“What does it mean?” is a continuing series where we ask a blogger how they brought meaning into their wedding. Today we are honored to hear from Elaina Keppler and her husband, Mark Alberti. Elaina is blogger of Fint og Deligt. She and her husband live in Copenhagen, Denmark.
“In a lot of ways, the things we didn’t do or didn’t have for our wedding were just as meaningful as those we did. Since our wedding date was somewhat set for us by the Danish Immigration Service (Mark’s Danish, I’m Canadian), we were free to break from a lot of wedding conventions. I found inspiration in prewar wedding traditions, when weddings were much simpler. We were married at City Hall, had a cake and champagne reception at our home and then went for dinner with our immediate family. Although I love a big party, we found this wedding model fit best with our values and for the kind of family we wanted to become. We were also able to focus on the things most important to us – family and friends, food, and photography – and leave the rest out. It was also really important to me that our wedding had a small environmental impact, which helped keep things simple as well.
Some of the little things that made it meaningful: – Knowing how much it meant to my dad that I was wearing my grandmother’s wedding ring. – Receiving a surprise bouquet from my husband the morning of our wedding, after I had hastily decided that having one would be “too much fuss”. – Getting married on the eight year anniversary of having gone on our first “date” to the beach.”
by Brittany Watson Jepsen of The House that Lars Built
photography by Hilda Grahnat
An autumn wedding does not need to be associated only with orange, red, and brown. I found some lovely white pumpkins that can create the perfect vase for an all-white wedding. They are so easy to make that you’ll want to use them all year round.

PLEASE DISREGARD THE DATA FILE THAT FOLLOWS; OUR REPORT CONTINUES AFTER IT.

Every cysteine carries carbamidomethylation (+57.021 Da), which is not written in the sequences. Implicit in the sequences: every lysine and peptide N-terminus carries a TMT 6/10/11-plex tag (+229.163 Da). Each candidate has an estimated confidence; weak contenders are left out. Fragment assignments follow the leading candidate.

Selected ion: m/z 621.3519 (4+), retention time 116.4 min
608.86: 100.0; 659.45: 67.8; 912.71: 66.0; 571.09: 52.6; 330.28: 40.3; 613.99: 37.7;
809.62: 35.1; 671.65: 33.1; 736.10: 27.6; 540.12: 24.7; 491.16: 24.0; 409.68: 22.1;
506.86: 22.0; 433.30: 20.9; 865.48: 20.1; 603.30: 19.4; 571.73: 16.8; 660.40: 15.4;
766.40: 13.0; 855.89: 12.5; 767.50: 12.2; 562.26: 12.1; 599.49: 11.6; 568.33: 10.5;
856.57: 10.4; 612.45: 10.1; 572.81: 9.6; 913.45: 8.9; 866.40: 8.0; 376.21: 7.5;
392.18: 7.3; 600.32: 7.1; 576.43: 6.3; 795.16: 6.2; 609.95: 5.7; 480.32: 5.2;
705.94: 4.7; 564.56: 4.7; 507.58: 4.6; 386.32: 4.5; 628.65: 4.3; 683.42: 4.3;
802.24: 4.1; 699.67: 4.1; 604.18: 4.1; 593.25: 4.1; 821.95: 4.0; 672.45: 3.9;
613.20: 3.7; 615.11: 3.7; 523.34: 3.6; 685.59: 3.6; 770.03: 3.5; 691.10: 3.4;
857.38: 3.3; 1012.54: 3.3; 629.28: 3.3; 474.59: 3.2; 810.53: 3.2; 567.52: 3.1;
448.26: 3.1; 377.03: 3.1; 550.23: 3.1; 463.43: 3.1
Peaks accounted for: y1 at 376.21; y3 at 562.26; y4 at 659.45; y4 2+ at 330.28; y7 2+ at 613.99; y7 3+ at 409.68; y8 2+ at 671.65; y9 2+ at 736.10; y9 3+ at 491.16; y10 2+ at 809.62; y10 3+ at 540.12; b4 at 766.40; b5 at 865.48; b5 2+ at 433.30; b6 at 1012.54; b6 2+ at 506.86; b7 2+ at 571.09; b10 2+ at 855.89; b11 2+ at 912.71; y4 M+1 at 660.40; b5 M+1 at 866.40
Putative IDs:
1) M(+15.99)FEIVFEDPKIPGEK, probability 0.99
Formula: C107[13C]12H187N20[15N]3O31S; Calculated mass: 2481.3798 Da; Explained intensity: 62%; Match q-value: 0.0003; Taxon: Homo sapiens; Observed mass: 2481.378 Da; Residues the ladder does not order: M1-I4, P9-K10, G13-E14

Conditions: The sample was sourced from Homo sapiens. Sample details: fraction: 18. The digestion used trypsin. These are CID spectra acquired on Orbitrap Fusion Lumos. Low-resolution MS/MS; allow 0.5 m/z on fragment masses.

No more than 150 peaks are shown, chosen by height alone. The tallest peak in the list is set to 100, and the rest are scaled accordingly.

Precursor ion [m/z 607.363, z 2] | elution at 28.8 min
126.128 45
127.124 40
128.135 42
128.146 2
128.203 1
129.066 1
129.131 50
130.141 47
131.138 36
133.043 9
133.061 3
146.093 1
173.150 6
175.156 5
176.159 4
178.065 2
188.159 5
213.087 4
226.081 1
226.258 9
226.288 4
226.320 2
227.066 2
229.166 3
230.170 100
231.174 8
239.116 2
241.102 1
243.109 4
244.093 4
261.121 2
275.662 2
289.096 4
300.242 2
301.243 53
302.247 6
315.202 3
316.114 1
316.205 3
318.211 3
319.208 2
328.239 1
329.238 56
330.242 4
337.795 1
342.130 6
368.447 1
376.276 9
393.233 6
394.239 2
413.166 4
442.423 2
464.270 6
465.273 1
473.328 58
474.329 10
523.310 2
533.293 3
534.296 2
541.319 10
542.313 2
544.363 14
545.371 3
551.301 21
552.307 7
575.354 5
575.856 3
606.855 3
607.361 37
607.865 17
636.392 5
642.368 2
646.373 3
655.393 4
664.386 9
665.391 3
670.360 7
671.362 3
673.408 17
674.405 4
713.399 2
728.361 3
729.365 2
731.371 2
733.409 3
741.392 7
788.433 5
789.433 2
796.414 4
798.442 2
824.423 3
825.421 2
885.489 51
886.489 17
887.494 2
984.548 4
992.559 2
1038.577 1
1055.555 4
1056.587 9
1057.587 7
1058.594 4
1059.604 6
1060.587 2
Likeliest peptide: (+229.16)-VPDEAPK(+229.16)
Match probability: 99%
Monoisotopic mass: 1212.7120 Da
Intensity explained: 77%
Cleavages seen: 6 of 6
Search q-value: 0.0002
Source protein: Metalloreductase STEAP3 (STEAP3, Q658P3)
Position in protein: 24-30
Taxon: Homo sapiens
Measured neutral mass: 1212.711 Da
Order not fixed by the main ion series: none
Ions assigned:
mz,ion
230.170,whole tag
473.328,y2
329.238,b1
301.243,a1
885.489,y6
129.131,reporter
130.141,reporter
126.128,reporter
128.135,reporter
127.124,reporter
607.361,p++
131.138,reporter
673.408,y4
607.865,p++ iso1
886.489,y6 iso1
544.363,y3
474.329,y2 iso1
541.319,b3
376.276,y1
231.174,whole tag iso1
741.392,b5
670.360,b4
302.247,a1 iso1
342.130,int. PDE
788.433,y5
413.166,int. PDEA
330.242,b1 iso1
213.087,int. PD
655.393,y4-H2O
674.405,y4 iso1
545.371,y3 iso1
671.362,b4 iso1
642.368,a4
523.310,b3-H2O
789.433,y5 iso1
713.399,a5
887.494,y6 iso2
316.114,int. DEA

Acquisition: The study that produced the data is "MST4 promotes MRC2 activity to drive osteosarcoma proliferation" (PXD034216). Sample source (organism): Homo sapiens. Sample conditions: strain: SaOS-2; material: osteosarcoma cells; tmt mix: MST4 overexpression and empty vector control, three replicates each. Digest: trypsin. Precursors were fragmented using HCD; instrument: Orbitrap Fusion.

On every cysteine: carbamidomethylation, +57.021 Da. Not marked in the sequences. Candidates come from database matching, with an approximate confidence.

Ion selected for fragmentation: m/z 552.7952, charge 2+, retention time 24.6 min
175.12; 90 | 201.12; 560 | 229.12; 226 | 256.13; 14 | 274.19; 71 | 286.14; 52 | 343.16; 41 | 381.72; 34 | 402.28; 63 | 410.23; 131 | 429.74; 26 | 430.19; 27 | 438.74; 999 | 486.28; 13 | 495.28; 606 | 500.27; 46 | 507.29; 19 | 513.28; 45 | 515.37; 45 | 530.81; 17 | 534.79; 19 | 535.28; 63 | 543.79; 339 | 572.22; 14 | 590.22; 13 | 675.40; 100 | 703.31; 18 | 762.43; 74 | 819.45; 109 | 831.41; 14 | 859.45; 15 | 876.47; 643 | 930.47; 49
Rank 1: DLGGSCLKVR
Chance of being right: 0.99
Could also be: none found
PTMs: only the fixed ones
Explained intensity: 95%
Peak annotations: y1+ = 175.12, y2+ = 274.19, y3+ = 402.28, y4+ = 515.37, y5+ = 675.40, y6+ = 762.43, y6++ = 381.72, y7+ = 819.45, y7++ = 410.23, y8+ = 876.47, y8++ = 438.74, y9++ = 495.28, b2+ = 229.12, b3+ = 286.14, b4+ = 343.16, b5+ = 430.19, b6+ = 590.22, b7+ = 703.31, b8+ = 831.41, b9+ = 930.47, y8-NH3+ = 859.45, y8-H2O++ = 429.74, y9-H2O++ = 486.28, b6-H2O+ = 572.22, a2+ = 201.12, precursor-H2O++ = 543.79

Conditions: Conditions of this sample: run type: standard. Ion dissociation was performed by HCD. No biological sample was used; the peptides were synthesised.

Materials: white flowers of your choice, white pumpkins, knife, flower clippers
Step 1: Like normal jack-o-lantern, cut a circle into the pumpkin. Don’t make it too small or too wide. Too small might look a bit funny with flowers in it, and too wide might make them fall out.
Step 2: I left all the seeds inside so it would be easier to stick the flowers in.
Step 3: Put some water into the pumpkin for the flowers.
Step 4: Criss-cross the flowers so they hold their shape like above.
Step 5: Keep on criss-crossing until the pumpkin has a nice shape of flowers.
Done! Aren’t they just the cutest?!
I LOVE fall weddings. I love the warm colors, the leaves, the branches, the wheat. There are so many autumnal touches to create a beautiful harvest wedding. These are a few of my favorite ways to incorporate the signs of the season. (Top pic) add some baby gourds into a glass terrarium, (middle left) create some fall leaf cookies for your guests, (middle right) add rosehip and twine to your napkins, (bottom left) preserve fall leaves in wax and hang them as decorations, (bottom middle) add wheat into your bouquet, (bottom right) make a sparse wreath from pinecones).
by Brittany Watson Jepsen of The House That Lars Built
“What does it mean?” is a continuing series where we ask a blogger how they brought meaning into their wedding. Today we are honored to hear from Alison Faulkner and her husband, Eric Robertson. Alison is the one woman show of The Alison Show, a blog and series of DIYs.
“My husband and I are very different, but we both place a lot of value in two things: creativity and making others feel included. I think we brought meaning to our wedding by showcasing our creative talents, and by creating what is still talked about (almost 5 years later) as an epic dance party.